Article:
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IBM Introduces Technology to Enhance Memory Performance

IBM Corp. this week began shipping an enhanced version of its rack-dense xSeries 330 server with a new technology that Big Blue claims makes the system perform as if it had twice the amount of memory it actually has installed.

IBM plans to eventually extend the technology, called Memory expansion Technology or MXT, to other servers in the xSeries, which is IBM's line of Intel-based systems.

"It's a new chipset that IBM Research developed," says Jeff Benc, director of IBM xSeries marketing. "A new memory controller and an L3 cache work together to effectively double the amount of usable memory."

The hardware controller employs an algorithm to encode data in main memory, using half the space a traditional memory controller would use, Benc explains. The L3 high-speed cache, meanwhile, sits next to the processor to feed the most frequently used data to the chip. "You can install 512 MB of memory and get a GB of memory [in certain applications]," Benc says.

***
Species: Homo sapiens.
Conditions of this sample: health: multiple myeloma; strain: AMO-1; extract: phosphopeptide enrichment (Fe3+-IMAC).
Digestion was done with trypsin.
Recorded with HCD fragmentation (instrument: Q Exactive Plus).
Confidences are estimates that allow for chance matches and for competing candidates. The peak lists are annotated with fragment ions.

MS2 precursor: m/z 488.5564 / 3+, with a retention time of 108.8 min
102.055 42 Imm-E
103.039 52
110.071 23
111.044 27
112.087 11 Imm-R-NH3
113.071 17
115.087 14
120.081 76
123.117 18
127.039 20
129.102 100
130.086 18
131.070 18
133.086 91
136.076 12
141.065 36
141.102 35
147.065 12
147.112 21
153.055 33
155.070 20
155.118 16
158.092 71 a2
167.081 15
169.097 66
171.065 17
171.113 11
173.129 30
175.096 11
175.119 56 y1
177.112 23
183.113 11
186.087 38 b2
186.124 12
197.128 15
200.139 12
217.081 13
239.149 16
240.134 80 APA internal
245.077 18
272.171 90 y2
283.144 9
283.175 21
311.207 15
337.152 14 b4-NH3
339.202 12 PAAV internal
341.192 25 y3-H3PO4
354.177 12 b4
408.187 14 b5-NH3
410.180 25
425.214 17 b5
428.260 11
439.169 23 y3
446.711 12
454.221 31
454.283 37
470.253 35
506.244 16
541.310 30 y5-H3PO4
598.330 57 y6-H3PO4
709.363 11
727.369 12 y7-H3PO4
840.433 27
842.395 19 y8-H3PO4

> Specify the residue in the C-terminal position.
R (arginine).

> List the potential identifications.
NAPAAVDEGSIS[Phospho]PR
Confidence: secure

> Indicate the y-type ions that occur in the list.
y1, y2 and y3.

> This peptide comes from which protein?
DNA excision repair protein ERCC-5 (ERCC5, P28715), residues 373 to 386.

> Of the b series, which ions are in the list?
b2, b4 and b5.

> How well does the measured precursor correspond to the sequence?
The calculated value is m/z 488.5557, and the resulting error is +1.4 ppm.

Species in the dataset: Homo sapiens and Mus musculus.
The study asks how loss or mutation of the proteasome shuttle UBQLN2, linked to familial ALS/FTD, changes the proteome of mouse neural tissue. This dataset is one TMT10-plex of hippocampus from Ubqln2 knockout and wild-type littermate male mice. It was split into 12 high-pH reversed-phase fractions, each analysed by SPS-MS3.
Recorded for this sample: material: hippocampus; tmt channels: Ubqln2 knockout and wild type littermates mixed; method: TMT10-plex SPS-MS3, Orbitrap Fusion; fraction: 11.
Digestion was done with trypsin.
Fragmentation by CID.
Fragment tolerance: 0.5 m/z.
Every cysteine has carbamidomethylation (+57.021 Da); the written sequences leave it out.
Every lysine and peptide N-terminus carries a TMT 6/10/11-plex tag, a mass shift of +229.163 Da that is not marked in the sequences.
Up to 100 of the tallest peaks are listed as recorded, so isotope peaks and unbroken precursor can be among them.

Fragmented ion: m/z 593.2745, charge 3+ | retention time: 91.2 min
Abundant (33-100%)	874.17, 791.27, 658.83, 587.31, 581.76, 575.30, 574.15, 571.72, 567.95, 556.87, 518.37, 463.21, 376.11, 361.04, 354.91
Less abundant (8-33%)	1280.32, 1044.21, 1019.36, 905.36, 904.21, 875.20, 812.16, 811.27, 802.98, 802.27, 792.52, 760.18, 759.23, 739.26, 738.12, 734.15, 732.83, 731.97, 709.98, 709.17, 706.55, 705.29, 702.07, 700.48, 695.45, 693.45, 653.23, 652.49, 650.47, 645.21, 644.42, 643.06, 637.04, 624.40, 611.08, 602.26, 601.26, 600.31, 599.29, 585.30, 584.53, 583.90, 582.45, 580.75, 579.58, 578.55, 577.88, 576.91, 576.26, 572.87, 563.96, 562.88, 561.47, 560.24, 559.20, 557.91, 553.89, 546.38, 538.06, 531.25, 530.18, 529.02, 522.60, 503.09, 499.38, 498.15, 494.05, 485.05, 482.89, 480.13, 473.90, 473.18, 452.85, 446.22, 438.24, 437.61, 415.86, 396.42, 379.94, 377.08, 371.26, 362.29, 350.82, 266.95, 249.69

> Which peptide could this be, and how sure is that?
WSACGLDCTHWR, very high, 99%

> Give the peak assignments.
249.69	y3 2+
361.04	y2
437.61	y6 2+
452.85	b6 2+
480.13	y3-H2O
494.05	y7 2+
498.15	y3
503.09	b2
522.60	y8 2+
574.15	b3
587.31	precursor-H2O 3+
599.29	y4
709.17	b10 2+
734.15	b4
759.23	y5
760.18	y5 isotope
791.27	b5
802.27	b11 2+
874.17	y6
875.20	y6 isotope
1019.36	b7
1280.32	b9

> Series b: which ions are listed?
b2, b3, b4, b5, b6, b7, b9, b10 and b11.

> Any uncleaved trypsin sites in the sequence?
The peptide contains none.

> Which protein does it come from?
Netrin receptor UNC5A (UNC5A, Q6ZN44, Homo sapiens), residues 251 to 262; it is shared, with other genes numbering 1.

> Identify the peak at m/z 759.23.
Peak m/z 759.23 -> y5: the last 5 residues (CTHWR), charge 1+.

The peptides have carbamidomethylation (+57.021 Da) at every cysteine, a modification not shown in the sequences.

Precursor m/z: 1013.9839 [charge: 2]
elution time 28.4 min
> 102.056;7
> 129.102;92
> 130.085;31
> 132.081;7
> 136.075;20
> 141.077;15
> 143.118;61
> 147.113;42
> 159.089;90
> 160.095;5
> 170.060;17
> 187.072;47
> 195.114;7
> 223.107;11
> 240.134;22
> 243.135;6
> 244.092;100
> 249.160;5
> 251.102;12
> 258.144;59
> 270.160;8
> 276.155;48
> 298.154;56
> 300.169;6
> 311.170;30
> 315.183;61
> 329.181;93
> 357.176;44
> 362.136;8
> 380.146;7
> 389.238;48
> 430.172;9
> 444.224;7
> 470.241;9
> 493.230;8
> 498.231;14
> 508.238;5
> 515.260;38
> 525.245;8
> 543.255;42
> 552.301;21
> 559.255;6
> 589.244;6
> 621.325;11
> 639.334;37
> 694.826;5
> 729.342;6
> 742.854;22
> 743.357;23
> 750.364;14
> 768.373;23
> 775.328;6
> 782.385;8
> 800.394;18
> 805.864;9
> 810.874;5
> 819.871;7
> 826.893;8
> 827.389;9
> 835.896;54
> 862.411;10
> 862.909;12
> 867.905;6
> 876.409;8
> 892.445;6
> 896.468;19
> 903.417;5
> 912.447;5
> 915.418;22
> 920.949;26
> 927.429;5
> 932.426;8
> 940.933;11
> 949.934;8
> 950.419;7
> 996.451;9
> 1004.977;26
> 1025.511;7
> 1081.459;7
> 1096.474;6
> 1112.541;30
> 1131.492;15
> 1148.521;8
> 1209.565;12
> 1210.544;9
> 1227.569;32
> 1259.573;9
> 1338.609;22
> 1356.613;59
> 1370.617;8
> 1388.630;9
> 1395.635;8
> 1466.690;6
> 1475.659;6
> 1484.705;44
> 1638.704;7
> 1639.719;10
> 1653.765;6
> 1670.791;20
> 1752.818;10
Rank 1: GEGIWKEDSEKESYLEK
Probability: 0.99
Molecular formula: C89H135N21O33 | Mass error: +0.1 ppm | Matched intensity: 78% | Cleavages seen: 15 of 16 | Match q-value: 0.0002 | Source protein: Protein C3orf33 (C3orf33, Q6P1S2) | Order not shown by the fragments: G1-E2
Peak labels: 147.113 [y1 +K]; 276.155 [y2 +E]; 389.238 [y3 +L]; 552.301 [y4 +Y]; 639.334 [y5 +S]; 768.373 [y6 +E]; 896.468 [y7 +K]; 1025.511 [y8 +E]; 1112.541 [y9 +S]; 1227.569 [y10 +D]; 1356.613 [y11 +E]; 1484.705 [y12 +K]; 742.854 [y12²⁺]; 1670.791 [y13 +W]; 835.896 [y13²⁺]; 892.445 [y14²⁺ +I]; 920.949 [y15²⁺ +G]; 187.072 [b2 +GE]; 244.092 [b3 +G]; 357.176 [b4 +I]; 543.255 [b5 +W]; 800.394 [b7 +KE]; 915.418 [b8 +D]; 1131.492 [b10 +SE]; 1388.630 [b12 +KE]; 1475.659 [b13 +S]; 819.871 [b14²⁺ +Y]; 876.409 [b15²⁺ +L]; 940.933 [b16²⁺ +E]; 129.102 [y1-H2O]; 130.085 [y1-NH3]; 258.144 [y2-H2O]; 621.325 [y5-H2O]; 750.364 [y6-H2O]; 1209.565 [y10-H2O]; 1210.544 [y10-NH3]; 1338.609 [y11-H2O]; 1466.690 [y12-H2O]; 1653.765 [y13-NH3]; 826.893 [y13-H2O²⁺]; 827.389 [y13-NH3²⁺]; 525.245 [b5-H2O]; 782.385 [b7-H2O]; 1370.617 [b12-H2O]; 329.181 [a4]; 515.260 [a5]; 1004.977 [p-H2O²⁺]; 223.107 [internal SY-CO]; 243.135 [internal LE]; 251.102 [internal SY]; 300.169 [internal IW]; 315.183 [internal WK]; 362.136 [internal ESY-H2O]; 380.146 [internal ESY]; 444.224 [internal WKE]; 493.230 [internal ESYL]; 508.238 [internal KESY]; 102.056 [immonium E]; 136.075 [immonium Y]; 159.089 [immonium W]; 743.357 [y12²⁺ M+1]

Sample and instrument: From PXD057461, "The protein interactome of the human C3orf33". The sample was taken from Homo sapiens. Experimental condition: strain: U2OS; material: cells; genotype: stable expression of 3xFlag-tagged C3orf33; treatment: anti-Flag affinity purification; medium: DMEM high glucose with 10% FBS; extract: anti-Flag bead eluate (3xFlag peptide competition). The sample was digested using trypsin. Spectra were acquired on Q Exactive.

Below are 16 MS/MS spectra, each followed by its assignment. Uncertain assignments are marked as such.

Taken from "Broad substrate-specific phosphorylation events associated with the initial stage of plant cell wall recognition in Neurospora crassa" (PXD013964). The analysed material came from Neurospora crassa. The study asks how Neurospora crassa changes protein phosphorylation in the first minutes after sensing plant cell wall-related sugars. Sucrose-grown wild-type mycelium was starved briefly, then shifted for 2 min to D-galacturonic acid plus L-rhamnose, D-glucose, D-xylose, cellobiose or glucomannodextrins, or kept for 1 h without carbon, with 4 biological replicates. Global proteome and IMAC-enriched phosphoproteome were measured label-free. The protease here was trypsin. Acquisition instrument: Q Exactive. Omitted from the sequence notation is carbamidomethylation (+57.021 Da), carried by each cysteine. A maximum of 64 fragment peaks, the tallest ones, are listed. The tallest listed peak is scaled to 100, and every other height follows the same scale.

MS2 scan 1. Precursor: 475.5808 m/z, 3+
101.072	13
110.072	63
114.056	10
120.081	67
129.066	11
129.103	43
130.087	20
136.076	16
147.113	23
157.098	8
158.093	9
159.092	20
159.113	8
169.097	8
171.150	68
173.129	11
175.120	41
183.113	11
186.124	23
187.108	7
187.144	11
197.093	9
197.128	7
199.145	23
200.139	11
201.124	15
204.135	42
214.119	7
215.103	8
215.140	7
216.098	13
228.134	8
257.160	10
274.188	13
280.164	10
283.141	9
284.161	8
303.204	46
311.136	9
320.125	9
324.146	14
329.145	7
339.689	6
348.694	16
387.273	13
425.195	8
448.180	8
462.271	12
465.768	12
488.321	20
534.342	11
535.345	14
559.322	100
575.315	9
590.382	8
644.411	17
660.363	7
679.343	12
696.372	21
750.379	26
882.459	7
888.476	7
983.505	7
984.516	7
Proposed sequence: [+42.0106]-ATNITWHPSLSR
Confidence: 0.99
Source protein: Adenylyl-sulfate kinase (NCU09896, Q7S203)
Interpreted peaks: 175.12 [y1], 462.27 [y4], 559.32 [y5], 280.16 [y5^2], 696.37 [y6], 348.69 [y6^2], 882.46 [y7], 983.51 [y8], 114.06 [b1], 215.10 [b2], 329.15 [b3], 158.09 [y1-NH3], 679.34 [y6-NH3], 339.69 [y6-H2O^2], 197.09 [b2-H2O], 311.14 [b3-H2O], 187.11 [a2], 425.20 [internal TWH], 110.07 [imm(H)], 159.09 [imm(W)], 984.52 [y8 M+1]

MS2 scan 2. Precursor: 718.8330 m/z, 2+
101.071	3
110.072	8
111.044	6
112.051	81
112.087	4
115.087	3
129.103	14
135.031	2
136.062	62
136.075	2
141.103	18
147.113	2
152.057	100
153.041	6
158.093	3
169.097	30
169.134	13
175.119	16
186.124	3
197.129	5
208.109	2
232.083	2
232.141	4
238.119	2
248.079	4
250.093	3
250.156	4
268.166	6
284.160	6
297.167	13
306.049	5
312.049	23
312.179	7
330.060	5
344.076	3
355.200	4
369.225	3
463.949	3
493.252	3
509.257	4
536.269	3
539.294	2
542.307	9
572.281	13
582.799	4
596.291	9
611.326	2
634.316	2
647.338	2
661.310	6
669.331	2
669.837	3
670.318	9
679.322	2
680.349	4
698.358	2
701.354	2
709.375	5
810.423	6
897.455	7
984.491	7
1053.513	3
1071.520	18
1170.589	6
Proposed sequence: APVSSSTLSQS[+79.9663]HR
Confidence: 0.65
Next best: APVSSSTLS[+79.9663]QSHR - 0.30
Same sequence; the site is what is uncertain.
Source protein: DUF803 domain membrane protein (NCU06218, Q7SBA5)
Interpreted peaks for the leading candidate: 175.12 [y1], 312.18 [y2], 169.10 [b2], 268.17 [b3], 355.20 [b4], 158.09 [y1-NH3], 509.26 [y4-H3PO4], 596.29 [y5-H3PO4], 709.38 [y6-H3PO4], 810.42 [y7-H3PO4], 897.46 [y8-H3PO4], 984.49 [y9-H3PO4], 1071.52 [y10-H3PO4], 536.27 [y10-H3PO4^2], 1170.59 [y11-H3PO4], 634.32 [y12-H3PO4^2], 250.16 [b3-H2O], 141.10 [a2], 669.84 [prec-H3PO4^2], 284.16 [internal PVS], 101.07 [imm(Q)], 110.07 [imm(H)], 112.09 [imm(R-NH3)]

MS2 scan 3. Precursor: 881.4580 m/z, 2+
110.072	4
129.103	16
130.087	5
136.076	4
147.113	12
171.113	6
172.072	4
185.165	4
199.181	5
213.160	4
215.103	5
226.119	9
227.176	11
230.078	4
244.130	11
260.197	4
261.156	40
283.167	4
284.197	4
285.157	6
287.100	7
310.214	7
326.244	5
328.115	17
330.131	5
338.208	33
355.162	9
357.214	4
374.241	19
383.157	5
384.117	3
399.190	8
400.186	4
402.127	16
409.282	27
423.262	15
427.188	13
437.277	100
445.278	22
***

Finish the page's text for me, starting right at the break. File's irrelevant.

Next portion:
IBM will charge a few hundred dollars extra for xSeries 330s with the memory-enhancing technology. On balance, customers will still pay hundreds of dollars less than they would for machines with more physical memory, according to IBM.

The xSeries 330 is IBM's 1U rack-dense server, which also features IBM's cable chaining technology that allows each server to connect to the one above and below in a daisy-chain configuration rather than having each server in the rack connect to a KVM switchbox.

IBM has licensed MXT to chipset manufacturer ServerWorks, but Benc estimates that IBM has about four months of lead time before other vendors can bring out systems based on a ServerWorks MXT chipset.

About the Author

Scott Bekker is editor in chief of Redmond Channel Partner magazine.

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